I don't think that there's another band in the world that is making music quite like the Drums are, and I don't think there's another frontman being as honest and vulnerable as I am. I know that sounds like a big thing to say, but I think there's a real need for that to be more out in the world. I got asked the other day, "Aren't you scared of sharing so much out into the world? Doesn't that make you feel nervous?" For me, it's the opposite. Not sharing feels more scary—it feels meaningless to me at this point. I'm not sure I'd even want to make music if I couldn't express the deepest parts of my heart. That is a reason why the Drums have maintained and continued to build a fanbase. As I share my heart more, people get more excited about what I'm doing.

I've always been on a little raft in the river. I never jumped on a boat with a bunch of other bands. When we started coming up, people were saying, "Oh, it's the Brooklyn sound." There was this idea that the Drums were running around with Chairlift, Grizzly Bear, and Vampire Weekend—that we were all hanging out all the time. I think they were hanging out, but I was never hanging out with anyone. I was a loner through and through. There's also a part of me that has an aversion to joining the crowd. Some of that has to do with how I grew up—my dad being a pastor and there being a congregation that blindly followed. I'm very aware of when I'm getting sucked into a scene, so I try to pull away and maintain my own little space. That's helped me find my own niche, but it also is just what's happening. It feels genuine, it feels me.

When you boil it all down, I have a willingness to go some places that other bands who are viewed as my contemporaries don't want to go—and I'm really OK with saying that.

I think this new record's pretty fantastic.
It's the only album of mine that I've ever been able to play to myself and love front-to-back. In the past, I was in such a place of self-hate that anything I did, I'd hate. I made Portamento, I put it in the world, and then I never listened to it again. I turn my back on my work. Everything goes back to childhood, so you're gonna hear me talk about it a lot, but if something is behind you, it's painful. I put work out in the world for 10 years and was really ashamed and scared of it. I'd never face it or listen to it.

I think this record is evidence of a lot of work I've done in therapy, and with psilocybin—and also, gaining more understanding about myself as I get older, what works for me and what doesn't. It's a whole new experience, to be able to love the work that I do. There's a big difference between this album and everything I've ever done, which is that I'm different. I was the same character for the last four or five albums, and there's been a sort of rebirth now. I'm still singing about longing for belonging, being misunderstood—those themes are still there. But in the past, when I sang about those things, it was from a place of chaos—I was stabbing in the dark emotionally, reaching out and crying from a place of deep pain and confusion. With this album, it almost felt like I was writing it from a place of knowledge, wisdom, and understanding of myself.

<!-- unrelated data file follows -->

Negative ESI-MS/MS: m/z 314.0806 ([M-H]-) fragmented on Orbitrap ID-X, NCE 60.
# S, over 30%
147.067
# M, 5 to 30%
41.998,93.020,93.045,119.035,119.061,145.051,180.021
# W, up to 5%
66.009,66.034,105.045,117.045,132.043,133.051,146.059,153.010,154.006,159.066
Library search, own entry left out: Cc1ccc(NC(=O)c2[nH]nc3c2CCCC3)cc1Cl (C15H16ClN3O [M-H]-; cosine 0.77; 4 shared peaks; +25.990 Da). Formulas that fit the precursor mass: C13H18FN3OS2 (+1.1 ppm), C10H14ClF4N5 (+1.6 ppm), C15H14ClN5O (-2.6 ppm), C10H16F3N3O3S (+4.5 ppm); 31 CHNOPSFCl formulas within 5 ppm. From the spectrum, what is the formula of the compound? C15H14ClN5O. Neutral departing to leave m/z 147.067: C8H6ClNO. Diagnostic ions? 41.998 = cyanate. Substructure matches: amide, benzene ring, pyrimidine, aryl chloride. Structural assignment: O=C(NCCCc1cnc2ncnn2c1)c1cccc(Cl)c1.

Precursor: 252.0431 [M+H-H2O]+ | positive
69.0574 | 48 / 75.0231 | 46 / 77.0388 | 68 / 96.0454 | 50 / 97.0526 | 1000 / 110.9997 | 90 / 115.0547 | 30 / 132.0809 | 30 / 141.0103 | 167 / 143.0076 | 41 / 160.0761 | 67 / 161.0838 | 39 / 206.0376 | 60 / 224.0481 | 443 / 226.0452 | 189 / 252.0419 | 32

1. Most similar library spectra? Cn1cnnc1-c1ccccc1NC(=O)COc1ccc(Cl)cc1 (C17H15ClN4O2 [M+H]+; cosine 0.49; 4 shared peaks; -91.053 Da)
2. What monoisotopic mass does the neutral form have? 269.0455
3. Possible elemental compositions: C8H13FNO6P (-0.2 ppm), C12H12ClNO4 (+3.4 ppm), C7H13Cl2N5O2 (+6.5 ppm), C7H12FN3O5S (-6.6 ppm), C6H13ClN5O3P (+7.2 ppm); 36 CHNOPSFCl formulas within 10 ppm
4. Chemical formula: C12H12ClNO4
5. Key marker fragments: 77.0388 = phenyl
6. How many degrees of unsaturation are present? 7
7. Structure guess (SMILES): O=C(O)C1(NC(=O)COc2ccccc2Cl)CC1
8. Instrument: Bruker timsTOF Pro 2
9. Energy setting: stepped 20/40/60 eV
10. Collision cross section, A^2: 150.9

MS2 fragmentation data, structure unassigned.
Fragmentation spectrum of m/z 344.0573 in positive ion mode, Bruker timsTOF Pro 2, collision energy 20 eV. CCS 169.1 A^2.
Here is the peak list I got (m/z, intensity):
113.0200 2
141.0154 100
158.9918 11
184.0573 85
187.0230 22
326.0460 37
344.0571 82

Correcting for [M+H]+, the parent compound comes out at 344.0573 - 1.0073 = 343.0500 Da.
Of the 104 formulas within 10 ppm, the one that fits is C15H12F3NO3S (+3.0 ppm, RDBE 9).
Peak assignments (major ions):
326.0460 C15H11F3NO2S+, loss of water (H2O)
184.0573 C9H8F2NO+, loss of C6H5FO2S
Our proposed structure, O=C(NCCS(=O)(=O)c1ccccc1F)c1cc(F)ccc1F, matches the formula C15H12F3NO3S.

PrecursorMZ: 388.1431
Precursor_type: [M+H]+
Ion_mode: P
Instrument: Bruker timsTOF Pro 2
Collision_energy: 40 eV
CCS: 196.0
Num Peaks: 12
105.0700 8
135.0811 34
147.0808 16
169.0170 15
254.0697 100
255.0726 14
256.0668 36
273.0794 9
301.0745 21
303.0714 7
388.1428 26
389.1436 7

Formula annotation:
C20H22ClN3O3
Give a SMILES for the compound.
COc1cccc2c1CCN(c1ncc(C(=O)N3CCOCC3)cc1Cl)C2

I was able to lovingly make these songs. I gave each song its own space. I sometimes took months off without recording a single note or lyric. It was the first time I'd been gentle with myself during the recording process. In the past, I'd drink six iced coffees in a row and demand that I write two songs every day until I had an album ready—which, looking back, seems really harsh on myself, like a punishment. There was a lot of love, learning and understanding what I need while making this album, so when I listen to it, I enter a soft, gentle, loving space.

You mentioned not being able to revisit your past work anymore. The funny thing is, I thought of Portamento almost immediately with this record—calling back to that Sarah Records and Labrador sound that I first heard in your music.
You don't hear anyone talk about those labels anymore.

Yeah, younger people don't really get into that stuff anymore the way I did when I was younger. It's a bit shocking.
When the band started, we were talking a lot about Sarah Records. We envisioned ourselves as being signed to that label and being that kind of band. We were deeply in love with that music. Sincerely Yours, too—all that weird bedroom pop was so charming to us, it was a huge influence.